I have no idea what they teach in schools these days, or whether something so subjective could be approached in an objective way, but I wouldn't begrudge someone the right to spend a couple of hours each week trying to encourage my children to explore the choices they can make in seeking to recognise their responsibilities as a consumer, and paid-up resident of planet Earth.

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posted by Dan Light  # 11:35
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Comments:
A case well put but don't rubbish our Jamie. He is a true geezer as opposed to a jumped down one, and has done much to make us think about the quality of food we give our kids. All power to his wooden spoon.
 
Though the school dinners campaign clearly got many people thinking about this as an issue, I understand that it has had a detrimental effect in some respects, in that many more students are catering for themselves rather than paying for the healthy option. Ofsted puts this down to "a failure in marketing".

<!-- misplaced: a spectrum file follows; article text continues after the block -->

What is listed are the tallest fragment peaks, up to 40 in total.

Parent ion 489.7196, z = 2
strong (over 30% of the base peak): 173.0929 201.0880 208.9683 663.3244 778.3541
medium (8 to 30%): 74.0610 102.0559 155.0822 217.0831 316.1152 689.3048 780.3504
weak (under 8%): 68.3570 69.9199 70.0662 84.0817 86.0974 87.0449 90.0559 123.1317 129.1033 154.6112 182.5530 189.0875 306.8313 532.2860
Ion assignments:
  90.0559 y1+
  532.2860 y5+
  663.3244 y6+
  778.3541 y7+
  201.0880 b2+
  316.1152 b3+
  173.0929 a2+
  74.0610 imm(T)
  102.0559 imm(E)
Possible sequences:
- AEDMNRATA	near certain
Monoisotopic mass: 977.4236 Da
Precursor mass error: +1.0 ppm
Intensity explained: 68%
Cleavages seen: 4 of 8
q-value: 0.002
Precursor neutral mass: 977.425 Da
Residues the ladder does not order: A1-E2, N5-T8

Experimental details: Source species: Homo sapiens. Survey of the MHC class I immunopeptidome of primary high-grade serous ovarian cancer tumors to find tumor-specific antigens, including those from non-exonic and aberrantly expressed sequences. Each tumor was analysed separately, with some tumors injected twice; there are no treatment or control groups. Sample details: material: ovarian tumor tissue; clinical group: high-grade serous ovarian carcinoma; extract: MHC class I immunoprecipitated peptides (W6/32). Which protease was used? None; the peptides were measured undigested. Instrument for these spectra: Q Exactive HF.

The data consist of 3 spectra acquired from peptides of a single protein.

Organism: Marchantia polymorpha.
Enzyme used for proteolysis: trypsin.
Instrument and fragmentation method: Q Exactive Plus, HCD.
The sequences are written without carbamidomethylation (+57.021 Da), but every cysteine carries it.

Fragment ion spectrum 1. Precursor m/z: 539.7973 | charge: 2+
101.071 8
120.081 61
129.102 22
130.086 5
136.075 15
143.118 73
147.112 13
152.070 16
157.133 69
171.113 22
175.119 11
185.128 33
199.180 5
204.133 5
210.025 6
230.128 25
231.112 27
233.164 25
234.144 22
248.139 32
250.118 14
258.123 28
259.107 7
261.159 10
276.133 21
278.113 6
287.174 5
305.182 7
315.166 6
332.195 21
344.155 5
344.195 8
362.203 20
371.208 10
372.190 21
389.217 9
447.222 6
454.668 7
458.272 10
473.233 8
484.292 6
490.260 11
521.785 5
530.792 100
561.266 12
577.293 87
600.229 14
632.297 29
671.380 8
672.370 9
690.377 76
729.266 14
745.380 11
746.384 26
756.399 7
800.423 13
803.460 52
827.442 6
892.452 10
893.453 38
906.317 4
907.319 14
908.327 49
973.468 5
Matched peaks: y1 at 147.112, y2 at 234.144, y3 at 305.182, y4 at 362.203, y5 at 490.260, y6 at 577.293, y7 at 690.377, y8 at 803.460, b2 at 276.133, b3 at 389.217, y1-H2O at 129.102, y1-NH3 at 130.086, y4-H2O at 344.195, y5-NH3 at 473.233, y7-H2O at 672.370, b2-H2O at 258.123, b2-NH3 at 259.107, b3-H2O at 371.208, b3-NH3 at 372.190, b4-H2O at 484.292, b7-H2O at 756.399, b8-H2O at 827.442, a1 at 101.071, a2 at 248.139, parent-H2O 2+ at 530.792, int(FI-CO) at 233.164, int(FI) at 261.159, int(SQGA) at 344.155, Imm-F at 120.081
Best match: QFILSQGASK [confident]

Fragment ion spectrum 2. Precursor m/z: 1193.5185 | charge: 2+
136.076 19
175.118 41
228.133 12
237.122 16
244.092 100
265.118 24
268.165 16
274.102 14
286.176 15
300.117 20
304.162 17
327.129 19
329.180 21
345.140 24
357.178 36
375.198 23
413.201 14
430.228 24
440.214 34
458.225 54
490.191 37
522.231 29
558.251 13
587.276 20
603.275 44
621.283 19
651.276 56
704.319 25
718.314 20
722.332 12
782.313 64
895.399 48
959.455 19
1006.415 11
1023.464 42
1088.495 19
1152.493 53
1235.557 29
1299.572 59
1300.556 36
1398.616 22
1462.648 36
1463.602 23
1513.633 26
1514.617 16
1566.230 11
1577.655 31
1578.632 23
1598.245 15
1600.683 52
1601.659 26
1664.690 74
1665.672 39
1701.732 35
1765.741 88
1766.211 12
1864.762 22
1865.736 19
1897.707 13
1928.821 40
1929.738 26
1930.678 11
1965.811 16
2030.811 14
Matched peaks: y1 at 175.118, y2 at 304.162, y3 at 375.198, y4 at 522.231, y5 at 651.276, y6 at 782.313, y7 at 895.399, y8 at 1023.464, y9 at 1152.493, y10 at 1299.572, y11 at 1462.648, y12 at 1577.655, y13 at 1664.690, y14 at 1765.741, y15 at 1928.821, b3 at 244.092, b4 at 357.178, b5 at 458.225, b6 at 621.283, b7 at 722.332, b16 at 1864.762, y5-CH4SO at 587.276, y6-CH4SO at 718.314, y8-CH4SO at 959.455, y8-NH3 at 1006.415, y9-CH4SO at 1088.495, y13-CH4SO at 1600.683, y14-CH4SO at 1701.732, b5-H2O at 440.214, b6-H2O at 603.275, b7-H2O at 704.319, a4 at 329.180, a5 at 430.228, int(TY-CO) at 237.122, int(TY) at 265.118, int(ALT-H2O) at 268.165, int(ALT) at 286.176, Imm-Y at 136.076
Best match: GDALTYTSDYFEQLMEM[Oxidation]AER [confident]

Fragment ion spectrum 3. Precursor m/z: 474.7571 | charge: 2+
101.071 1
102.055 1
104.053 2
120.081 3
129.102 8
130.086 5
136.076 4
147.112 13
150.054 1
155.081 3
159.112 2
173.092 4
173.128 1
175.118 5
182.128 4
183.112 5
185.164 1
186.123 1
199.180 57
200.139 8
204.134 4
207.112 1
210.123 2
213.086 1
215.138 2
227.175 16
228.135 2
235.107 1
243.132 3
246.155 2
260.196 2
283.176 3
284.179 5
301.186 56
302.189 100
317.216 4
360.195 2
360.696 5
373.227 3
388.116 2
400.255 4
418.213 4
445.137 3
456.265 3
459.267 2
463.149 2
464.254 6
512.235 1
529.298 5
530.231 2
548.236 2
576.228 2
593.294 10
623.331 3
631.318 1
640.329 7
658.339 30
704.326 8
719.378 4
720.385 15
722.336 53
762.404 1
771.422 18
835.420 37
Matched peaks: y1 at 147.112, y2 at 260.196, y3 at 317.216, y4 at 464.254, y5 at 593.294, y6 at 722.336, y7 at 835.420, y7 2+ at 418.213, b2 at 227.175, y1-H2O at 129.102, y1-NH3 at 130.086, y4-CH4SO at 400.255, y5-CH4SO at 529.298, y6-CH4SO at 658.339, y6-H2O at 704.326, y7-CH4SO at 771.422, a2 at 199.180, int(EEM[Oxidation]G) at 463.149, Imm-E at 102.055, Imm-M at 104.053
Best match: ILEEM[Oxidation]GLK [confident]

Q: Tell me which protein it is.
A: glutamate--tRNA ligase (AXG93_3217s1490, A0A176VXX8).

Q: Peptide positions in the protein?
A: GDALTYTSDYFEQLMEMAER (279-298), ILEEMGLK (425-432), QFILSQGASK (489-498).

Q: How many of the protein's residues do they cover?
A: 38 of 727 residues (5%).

I'm sure it hasn't had such a detrimental effect on the one-man-brand that is Oliver, who is completing his remarkable transition from mockney chef to champion of culinary good causes. I'm not suggesting that he embarks on these campaigns solely as a vehicle for his own advancement, but there's certainly something about him I find much less sincere than Whittingstall, or, dare I say it, Ramsay.

What I will concede, quite readily, is that in comparison to Jeremy Kyle the man's a bloody saint.